Faced with a debt exceeding $18 billion and over 170,000 creditors, Emergency Manager Kevyn Orr and his team considered every possible source of revenue. Topping the list were deep cuts for city pensioners and the sale of masterworks from the Detroit Institute of Arts (DIA).

In 2014, bankruptcy mediator Judge Gerald Rosen initiated conversations with local and national foundations to consider strategies for addressing the crisis. Later that year, the McGregor Fund and 11 other foundations pledged a total of $366 million over 20 years to help resolve Detroit’s bankruptcy, reduce cuts in city pensions, and prevent works of art from being sold. The funds would be collected and disbursed by the Foundation for Detroit’s Future, a new entity within the Community Foundation for Southeast Michigan.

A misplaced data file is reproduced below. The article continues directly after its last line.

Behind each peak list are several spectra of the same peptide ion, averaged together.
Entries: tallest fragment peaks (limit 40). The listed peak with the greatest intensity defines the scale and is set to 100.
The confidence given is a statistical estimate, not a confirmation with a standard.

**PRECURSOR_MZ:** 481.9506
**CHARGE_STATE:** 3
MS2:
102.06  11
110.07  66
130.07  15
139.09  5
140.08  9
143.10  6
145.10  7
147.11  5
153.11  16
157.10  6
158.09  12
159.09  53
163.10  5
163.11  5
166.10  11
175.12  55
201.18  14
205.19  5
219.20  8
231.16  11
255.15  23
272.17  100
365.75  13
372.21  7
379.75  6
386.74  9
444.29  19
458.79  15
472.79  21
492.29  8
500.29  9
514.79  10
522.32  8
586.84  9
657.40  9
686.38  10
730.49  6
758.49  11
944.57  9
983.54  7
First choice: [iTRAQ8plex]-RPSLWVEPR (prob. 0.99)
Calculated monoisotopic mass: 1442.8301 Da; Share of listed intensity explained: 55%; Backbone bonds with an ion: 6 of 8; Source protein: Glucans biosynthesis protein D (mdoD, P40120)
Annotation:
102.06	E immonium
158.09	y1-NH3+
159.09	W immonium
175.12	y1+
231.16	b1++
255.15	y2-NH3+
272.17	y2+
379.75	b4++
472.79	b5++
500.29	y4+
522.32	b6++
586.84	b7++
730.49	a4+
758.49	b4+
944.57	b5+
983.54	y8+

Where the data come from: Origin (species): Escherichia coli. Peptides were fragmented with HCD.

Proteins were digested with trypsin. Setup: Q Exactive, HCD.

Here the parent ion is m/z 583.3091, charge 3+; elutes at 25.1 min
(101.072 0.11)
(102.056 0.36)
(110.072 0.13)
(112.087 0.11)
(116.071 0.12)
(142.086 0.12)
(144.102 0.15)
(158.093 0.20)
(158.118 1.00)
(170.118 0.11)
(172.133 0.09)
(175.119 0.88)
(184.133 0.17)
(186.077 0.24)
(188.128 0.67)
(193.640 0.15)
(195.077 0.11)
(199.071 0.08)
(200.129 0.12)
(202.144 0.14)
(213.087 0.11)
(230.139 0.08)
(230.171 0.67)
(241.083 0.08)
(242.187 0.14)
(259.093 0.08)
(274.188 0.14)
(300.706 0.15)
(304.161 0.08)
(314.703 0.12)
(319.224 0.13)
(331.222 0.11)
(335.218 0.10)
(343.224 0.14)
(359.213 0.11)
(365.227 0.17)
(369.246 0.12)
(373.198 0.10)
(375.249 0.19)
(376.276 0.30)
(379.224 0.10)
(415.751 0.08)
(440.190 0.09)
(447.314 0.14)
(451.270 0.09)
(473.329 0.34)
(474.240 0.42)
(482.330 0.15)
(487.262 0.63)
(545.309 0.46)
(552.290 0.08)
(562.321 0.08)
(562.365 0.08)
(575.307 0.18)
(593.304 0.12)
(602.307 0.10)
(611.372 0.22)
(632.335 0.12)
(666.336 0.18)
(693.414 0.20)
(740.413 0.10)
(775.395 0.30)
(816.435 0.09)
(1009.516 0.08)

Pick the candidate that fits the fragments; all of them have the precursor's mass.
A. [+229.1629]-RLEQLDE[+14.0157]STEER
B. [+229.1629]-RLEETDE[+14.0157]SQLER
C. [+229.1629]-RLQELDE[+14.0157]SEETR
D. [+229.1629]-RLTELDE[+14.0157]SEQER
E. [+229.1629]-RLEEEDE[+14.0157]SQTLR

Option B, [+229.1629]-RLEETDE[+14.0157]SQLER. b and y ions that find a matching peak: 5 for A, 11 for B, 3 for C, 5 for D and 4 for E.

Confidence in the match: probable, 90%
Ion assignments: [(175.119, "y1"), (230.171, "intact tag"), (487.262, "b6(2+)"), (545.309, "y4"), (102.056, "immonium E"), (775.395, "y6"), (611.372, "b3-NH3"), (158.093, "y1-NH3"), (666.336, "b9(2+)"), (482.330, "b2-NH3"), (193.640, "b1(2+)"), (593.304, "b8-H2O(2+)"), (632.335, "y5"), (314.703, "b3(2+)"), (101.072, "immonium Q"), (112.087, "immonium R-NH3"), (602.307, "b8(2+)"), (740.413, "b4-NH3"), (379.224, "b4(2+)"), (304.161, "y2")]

As Fund President Kate Markel notes, “Had it not been resolved, the bankruptcy would have led to an unthinkable scenario. This $6 million grant, our largest ever, reflects our enduring commitment to Detroit and its people. We’re proud to be part of the Grand Bargain that saved an iconic American city. And we look forward to playing an active role in the next chapter of our city’s history.”